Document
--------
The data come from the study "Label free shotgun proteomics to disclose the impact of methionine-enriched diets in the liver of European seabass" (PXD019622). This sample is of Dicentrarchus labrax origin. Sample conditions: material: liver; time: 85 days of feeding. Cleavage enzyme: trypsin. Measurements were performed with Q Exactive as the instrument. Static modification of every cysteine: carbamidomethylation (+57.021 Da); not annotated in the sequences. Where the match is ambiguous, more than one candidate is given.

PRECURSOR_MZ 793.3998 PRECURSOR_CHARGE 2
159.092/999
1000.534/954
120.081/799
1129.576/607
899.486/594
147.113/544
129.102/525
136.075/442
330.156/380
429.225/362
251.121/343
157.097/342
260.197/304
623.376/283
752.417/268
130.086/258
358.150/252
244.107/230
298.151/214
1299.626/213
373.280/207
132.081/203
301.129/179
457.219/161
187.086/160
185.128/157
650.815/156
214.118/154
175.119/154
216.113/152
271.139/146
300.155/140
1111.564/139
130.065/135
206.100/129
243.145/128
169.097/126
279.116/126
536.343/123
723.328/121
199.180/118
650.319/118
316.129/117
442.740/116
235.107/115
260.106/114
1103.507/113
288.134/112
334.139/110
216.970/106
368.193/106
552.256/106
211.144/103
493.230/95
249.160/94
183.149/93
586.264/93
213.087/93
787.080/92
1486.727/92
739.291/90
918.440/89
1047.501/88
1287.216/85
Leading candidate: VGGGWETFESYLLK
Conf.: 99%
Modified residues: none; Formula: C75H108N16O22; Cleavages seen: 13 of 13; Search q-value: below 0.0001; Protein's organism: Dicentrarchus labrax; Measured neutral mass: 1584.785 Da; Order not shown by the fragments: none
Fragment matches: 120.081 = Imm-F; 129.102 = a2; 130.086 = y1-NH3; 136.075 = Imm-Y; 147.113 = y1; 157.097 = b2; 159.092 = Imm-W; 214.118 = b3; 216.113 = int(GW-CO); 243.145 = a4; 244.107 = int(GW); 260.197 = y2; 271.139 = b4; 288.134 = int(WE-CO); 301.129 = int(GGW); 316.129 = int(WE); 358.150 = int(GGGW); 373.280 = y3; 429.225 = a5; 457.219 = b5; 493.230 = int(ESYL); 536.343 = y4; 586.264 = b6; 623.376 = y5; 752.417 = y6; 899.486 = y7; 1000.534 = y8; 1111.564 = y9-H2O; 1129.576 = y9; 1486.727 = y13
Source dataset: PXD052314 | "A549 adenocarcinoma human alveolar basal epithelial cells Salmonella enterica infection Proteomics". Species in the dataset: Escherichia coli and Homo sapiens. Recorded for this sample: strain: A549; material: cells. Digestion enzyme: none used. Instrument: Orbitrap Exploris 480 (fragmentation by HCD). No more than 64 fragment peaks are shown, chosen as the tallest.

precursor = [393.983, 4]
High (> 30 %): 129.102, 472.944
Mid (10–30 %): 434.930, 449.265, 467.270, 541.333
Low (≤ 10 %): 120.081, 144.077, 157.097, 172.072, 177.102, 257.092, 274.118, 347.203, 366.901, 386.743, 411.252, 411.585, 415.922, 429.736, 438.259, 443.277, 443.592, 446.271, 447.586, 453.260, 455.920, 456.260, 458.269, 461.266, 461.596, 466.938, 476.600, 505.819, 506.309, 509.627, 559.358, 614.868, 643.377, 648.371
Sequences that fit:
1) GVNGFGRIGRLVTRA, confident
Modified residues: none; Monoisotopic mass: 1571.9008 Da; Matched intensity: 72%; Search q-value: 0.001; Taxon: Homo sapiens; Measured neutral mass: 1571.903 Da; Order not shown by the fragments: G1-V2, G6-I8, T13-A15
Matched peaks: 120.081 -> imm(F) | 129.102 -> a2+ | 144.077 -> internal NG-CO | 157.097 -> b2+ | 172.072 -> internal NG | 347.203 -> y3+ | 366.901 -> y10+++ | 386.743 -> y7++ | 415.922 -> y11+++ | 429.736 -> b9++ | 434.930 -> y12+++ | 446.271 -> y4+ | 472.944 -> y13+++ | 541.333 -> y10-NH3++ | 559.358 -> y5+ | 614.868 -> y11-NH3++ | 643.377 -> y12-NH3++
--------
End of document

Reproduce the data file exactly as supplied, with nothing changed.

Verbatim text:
The data come from the study "Label free shotgun proteomics to disclose the impact of methionine-enriched diets in the liver of European seabass" (PXD019622). This sample is of Dicentrarchus labrax origin. Sample conditions: material: liver; time: 85 days of feeding. Cleavage enzyme: trypsin. Measurements were performed with Q Exactive as the instrument. Static modification of every cysteine: carbamidomethylation (+57.021 Da); not annotated in the sequences. Where the match is ambiguous, more than one candidate is given.

PRECURSOR_MZ 793.3998 PRECURSOR_CHARGE 2
159.092/999
1000.534/954
120.081/799
1129.576/607
899.486/594
147.113/544
129.102/525
136.075/442
330.156/380
429.225/362
251.121/343
157.097/342
260.197/304
623.376/283
752.417/268
130.086/258
358.150/252
244.107/230
298.151/214
1299.626/213
373.280/207
132.081/203
301.129/179
457.219/161
187.086/160
185.128/157
650.815/156
214.118/154
175.119/154
216.113/152
271.139/146
300.155/140
1111.564/139
130.065/135
206.100/129
243.145/128
169.097/126
279.116/126
536.343/123
723.328/121
199.180/118
650.319/118
316.129/117
442.740/116
235.107/115
260.106/114
1103.507/113
288.134/112
334.139/110
216.970/106
368.193/106
552.256/106
211.144/103
493.230/95
249.160/94
183.149/93
586.264/93
213.087/93
787.080/92
1486.727/92
739.291/90
918.440/89
1047.501/88
1287.216/85
Leading candidate: VGGGWETFESYLLK
Conf.: 99%
Modified residues: none; Formula: C75H108N16O22; Cleavages seen: 13 of 13; Search q-value: below 0.0001; Protein's organism: Dicentrarchus labrax; Measured neutral mass: 1584.785 Da; Order not shown by the fragments: none
Fragment matches: 120.081 = Imm-F; 129.102 = a2; 130.086 = y1-NH3; 136.075 = Imm-Y; 147.113 = y1; 157.097 = b2; 159.092 = Imm-W; 214.118 = b3; 216.113 = int(GW-CO); 243.145 = a4; 244.107 = int(GW); 260.197 = y2; 271.139 = b4; 288.134 = int(WE-CO); 301.129 = int(GGW); 316.129 = int(WE); 358.150 = int(GGGW); 373.280 = y3; 429.225 = a5; 457.219 = b5; 493.230 = int(ESYL); 536.343 = y4; 586.264 = b6; 623.376 = y5; 752.417 = y6; 899.486 = y7; 1000.534 = y8; 1111.564 = y9-H2O; 1129.576 = y9; 1486.727 = y13
Source dataset: PXD052314 | "A549 adenocarcinoma human alveolar basal epithelial cells Salmonella enterica infection Proteomics". Species in the dataset: Escherichia coli and Homo sapiens. Recorded for this sample: strain: A549; material: cells. Digestion enzyme: none used. Instrument: Orbitrap Exploris 480 (fragmentation by HCD). No more than 64 fragment peaks are shown, chosen as the tallest.

precursor = [393.983, 4]
High (> 30 %): 129.102, 472.944
Mid (10–30 %): 434.930, 449.265, 467.270, 541.333
Low (≤ 10 %): 120.081, 144.077, 157.097, 172.072, 177.102, 257.092, 274.118, 347.203, 366.901, 386.743, 411.252, 411.585, 415.922, 429.736, 438.259, 443.277, 443.592, 446.271, 447.586, 453.260, 455.920, 456.260, 458.269, 461.266, 461.596, 466.938, 476.600, 505.819, 506.309, 509.627, 559.358, 614.868, 643.377, 648.371
Sequences that fit:
1) GVNGFGRIGRLVTRA, confident
Modified residues: none; Monoisotopic mass: 1571.9008 Da; Matched intensity: 72%; Search q-value: 0.001; Taxon: Homo sapiens; Measured neutral mass: 1571.903 Da; Order not shown by the fragments: G1-V2, G6-I8, T13-A15
Matched peaks: 120.081 -> imm(F) | 129.102 -> a2+ | 144.077 -> internal NG-CO | 157.097 -> b2+ | 172.072 -> internal NG | 347.203 -> y3+ | 366.901 -> y10+++ | 386.743 -> y7++ | 415.922 -> y11+++ | 429.736 -> b9++ | 434.930 -> y12+++ | 446.271 -> y4+ | 472.944 -> y13+++ | 541.333 -> y10-NH3++ | 559.358 -> y5+ | 614.868 -> y11-NH3++ | 643.377 -> y12-NH3++